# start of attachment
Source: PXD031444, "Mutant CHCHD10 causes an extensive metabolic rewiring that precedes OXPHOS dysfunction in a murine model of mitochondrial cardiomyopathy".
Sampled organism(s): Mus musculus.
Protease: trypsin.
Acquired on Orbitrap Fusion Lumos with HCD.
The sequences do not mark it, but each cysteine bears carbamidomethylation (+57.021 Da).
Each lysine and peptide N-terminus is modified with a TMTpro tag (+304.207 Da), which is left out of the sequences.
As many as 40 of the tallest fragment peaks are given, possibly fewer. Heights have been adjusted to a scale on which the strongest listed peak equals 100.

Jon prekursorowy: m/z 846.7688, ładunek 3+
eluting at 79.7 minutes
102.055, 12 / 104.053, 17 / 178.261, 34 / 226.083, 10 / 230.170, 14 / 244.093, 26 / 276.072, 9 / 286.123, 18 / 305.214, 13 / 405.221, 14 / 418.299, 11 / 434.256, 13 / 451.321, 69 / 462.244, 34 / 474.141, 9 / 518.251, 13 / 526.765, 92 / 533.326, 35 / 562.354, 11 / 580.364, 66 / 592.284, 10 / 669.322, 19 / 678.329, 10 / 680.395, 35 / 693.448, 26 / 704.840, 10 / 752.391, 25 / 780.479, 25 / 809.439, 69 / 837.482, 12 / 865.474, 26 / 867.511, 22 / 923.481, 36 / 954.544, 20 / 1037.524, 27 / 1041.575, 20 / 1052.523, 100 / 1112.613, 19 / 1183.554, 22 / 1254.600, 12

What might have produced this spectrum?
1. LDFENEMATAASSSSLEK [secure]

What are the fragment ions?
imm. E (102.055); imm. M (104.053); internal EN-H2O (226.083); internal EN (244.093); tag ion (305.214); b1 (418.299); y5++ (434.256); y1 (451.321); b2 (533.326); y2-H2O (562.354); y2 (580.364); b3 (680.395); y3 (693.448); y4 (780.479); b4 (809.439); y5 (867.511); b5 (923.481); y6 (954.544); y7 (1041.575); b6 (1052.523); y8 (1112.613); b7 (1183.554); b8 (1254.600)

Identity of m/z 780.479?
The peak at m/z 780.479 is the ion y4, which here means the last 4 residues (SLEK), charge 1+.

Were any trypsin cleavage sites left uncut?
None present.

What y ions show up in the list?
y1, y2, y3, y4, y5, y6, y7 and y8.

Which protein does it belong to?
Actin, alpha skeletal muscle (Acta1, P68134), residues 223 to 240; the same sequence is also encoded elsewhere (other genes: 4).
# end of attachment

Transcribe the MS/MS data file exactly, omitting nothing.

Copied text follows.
Source: PXD031444, "Mutant CHCHD10 causes an extensive metabolic rewiring that precedes OXPHOS dysfunction in a murine model of mitochondrial cardiomyopathy".
Sampled organism(s): Mus musculus.
Protease: trypsin.
Acquired on Orbitrap Fusion Lumos with HCD.
The sequences do not mark it, but each cysteine bears carbamidomethylation (+57.021 Da).
Each lysine and peptide N-terminus is modified with a TMTpro tag (+304.207 Da), which is left out of the sequences.
As many as 40 of the tallest fragment peaks are given, possibly fewer. Heights have been adjusted to a scale on which the strongest listed peak equals 100.

Jon prekursorowy: m/z 846.7688, ładunek 3+
eluting at 79.7 minutes
102.055, 12 / 104.053, 17 / 178.261, 34 / 226.083, 10 / 230.170, 14 / 244.093, 26 / 276.072, 9 / 286.123, 18 / 305.214, 13 / 405.221, 14 / 418.299, 11 / 434.256, 13 / 451.321, 69 / 462.244, 34 / 474.141, 9 / 518.251, 13 / 526.765, 92 / 533.326, 35 / 562.354, 11 / 580.364, 66 / 592.284, 10 / 669.322, 19 / 678.329, 10 / 680.395, 35 / 693.448, 26 / 704.840, 10 / 752.391, 25 / 780.479, 25 / 809.439, 69 / 837.482, 12 / 865.474, 26 / 867.511, 22 / 923.481, 36 / 954.544, 20 / 1037.524, 27 / 1041.575, 20 / 1052.523, 100 / 1112.613, 19 / 1183.554, 22 / 1254.600, 12

What might have produced this spectrum?
1. LDFENEMATAASSSSLEK [secure]

What are the fragment ions?
imm. E (102.055); imm. M (104.053); internal EN-H2O (226.083); internal EN (244.093); tag ion (305.214); b1 (418.299); y5++ (434.256); y1 (451.321); b2 (533.326); y2-H2O (562.354); y2 (580.364); b3 (680.395); y3 (693.448); y4 (780.479); b4 (809.439); y5 (867.511); b5 (923.481); y6 (954.544); y7 (1041.575); b6 (1052.523); y8 (1112.613); b7 (1183.554); b8 (1254.600)

Identity of m/z 780.479?
The peak at m/z 780.479 is the ion y4, which here means the last 4 residues (SLEK), charge 1+.

Were any trypsin cleavage sites left uncut?
None present.

What y ions show up in the list?
y1, y2, y3, y4, y5, y6, y7 and y8.

Which protein does it belong to?
Actin, alpha skeletal muscle (Acta1, P68134), residues 223 to 240; the same sequence is also encoded elsewhere (other genes: 4).